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    Chasing the sunshine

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  1. Broccoli salad for dinner tonight, with a Disney-esque sunset as a prelude. I have a question, for those of you following along: what determines whether cooked bacon is tough or crisp? Is it the thickness of the cut, the temperature of the skillet, how much and how often fat is drained off, something about the cure? I know that the degree to which it's cooked is a factor, but it seems I often end up with bacon that is chewy rather than shatteringly crisp, even when it's well-cooked. I like the flavor of this Wright bacon, but the texture doesn't come out as well as I'd like.
  2. It's a beautifully sunny day, and the breeze is pleasantly cool at the moment although I suspect I'll think it too hot by the afternoon. I need to get outside and cook bacon on the camp stove before it reaches that point. There's color outside; the variation in colors in the globe mallows here is astonishing. The mallows have a subtle but delightful perfume. There's also color inside. I was planning on my usual breakfast of avocado with something - toast, maybe yogurt - and then remembered that I had some blueberries set aside for the purpose. Pretty, isn't it? We came to Arizona earlier than usual in order to meet up with friends who were visiting the state. They drove down for an afternoon of flower watching in cold and breezy conditions, followed by dinner. Since they had a 2-hour drive each way, dinner was an early affair and I didn't get many pictures. We had a pork shoulder roast, doused with Lipton's Onion soup mix and cushioned with potatoes, cooking in a low oven in my Le Creuset Dutch oven for the afternoon. It kept the trailer plenty warm despite the cold and bluster outside. There was also a green salad, sourdough bread... ...and a dessert of persimmon bread. The Instant Pot came into its own the next day. Hooray for full-time electricity! The remainder of the pork roast was carved off the bone. There was a huge bone and a lot of meat. This bone was too long for my 3-quart Instant Pot, and stuck up above the liner pot's lid. After some thought I decided that the bone should be safe as long as it didn't keep the lid from closing tightly. It didn't. I kept the liquid level to slightly below the max-fill line of the pot, and made sure the bone end was turned away from the pressure vent. Then, for extra "safety" (that is, mess containment in case I had miscalculated) I covered the lot with several folds of towel. After the pressure cooker cycle was completed once and the lid vented I reversed the bone and did it all again. The result? A pint of good clear pork broth that has gelled beautifully. (The bottom-left photo is of pinto beans cooking in the pot afterward, using a few pork scraps and a bit of the broth. I was going to use that IP for all it was worth before washing it.) Here's the pork jelly: The pinto beans and some of the roast pork went into enchiladas. The plating wasn't pretty, but the results were tasty. Now, here's the downside, I suppose: with all the cutting, prepping, pork- and bean-cooking, there was bound to be a mountain of dishes. I washed this first batch of dishes while the enchiladas were baking! The Princessmobile doesn't have an automatic dishwasher.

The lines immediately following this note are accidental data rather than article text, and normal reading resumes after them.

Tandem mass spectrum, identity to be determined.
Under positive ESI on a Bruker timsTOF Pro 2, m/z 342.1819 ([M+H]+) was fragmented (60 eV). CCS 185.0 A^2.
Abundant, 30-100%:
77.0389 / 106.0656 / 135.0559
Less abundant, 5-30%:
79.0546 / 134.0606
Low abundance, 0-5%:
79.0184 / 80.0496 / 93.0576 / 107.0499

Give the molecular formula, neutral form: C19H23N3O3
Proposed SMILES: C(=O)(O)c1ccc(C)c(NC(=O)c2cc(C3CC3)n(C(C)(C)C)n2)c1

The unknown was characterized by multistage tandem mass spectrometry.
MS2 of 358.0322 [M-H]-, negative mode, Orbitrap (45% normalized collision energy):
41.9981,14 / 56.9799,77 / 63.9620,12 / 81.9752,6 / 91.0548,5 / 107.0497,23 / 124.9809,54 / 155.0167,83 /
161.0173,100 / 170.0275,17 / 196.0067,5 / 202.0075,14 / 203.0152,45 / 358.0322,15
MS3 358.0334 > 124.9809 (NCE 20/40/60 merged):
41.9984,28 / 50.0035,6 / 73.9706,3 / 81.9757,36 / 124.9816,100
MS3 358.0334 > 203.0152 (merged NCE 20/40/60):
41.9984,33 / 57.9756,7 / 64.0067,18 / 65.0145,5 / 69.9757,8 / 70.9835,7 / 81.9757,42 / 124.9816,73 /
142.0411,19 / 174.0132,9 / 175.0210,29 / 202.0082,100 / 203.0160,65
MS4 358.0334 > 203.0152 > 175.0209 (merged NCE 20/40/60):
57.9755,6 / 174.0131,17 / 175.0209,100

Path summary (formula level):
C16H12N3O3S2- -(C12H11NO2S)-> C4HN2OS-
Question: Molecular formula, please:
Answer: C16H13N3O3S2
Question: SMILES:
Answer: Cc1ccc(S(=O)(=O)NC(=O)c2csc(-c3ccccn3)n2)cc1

3. Smithy

    Dinner 2019

    You've probably said this before, but what time and temperature do you use for the sous vide tri-tip? How thick is that piece? It looks wonderful.
  4. Me too. I also bought Gjelina today. I don't know whether to curse or thank you and Toliver.
  5. I too like 805. I'm not sure why I didn't clue in on the Mocha Porter. Sometimes that really hits the spot! Right now I'm on a Scottish-style ale kick (a.k.a. Four Peaks Brewery's Kilt Lifter, produced in Arizona). He likes Glenfiddich and Glenlivet, but has also enjoyed some of Tomatin's and Macallan's offerings. Don't ask me about the preferred ages! He prefers the more aged Scotch Whiskeys, but not if he has to pay a lot extra for them. I'm not sure where he usually draws the bounds.